Although more attention has been paid to increasing diversity in the legal profession, the industry as a whole still struggles to make meaningful progress on the hiring, retention and promotion of diverse attorneys. A recent industry survey on diversity found that between 2015 and 2016 there was only a one-point increase in the number of minority attorneys at any level (partner, nonpartner or head count).

While the statistics seem stagnant, more innovative strategies to improve diversity in the legal field continue to emerge. Law firms are inviting academics to study their hiring and promotion practices, and expanding their diversity programs beyond just offering identity-based affinity groups. In fact, across the legal industry, there have been increased efforts to move toward more collaborative programs and events that unite different diverse identity groups and foster organic relationship building between diverse attorneys.

By way of background, since the 1960s, diversity and inclusion programs in corporate America have been centered primarily around affinity groups based on gender and race.  Law firm affinity groups may also include groups based on sexual orientation, family and veteran status. The groups exist to support the development and retention of diverse attorneys while also educating the broader firm about the history and traditions of their cultures.

More recent trends in diversity show that organizations are moving toward a broader approach to diversity and inclusion efforts. The Philadelphia Diversity Law Group has created several programs and initiatives “to enhance recruitment and retention of lawyers of diverse backgrounds by law firms and corporate law departments.” At Temple University’s Beasley School of Law, the diverse student organizations formed the Affinity Group Coalition, a collaborative effort that provides their members with access to shared resources and additional employment opportunities. Diane Kim (Temple Law, ‘19) is a student leader of the coalition and describes that the organizations “recognized [they] shared many of the same initiatives, [and] decided to work together [to provide] high-quality programming for [their] respective memberships.” The Philadelphia Bar Association Diversity in the Profession Committee now consists of representatives from Philadelphia’s affinity bar associations who collaborate on issues of mutual interest.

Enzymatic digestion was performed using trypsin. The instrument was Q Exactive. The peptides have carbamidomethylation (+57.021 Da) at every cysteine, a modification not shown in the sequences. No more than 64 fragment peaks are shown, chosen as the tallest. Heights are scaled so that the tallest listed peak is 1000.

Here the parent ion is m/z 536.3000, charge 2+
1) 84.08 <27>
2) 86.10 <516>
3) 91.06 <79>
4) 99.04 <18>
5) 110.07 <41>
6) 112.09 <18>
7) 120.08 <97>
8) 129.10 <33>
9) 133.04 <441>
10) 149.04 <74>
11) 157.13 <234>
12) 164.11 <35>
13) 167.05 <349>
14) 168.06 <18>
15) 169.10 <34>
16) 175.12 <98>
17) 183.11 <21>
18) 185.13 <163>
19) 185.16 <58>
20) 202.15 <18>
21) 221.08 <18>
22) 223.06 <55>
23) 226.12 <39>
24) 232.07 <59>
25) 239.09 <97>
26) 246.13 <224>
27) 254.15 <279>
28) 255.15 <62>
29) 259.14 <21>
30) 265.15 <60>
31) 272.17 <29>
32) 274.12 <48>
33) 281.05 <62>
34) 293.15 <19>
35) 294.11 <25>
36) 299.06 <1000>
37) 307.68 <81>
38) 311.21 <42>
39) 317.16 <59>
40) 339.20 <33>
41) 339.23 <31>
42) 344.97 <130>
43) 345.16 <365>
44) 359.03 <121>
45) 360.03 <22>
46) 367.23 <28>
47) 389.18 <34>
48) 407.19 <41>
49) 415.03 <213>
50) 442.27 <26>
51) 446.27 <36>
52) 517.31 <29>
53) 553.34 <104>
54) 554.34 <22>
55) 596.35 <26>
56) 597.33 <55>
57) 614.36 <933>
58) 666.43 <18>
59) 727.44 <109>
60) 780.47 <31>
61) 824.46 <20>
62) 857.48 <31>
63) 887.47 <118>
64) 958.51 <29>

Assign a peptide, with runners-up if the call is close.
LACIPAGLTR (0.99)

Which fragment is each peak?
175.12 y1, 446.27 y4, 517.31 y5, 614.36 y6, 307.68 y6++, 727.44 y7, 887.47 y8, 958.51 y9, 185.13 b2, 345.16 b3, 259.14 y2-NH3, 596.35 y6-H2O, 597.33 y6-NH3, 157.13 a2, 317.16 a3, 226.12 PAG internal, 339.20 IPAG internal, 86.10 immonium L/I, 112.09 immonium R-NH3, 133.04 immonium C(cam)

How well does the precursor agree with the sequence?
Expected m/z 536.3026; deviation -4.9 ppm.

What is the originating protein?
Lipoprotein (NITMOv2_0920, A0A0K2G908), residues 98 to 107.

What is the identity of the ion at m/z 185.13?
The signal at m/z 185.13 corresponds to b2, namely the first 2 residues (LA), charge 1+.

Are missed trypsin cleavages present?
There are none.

In 2017, the diverse associates in Dechert’s Philadelphia office—with the support of the firm—began convening an informal lunch group on a monthly basis as a way to get to know each other and build relationships to support one another, professionally and personally. Dechert’s Philadelphia Diverse Associates Group includes associates from a variety of practice groups, of varying levels of experience, who identify as diverse in numerous ways. The objective, at the outset, was focused on improving the sense of community among diverse associates in the office. However, the opportunity to engage in frank and open discussions in a safe space, with like-minded individuals, empowered the group to develop a more strategic focus, which now includes engagement and advocacy by the diverse associates to help the firm address diversity and inclusion issues.

Some organizations have taken this new broader perspective on diversity and inclusion a step further. In 2017, Deloitte announced the end of its traditional affinity groups, and created new inclusion councils. Through these inclusion councils, Deloitte seeks to “bring together a variety of viewpoints to work on diversity issues,” but, at this time, it may stand alone in its plan to end affinity groups.

Affinity groups still serve an important role in law firms by bringing together attorneys from around the globe. Law firm affinity groups encourage attorneys to meet in one place and connect with colleagues from other offices at cultural events, group lunches and meetings.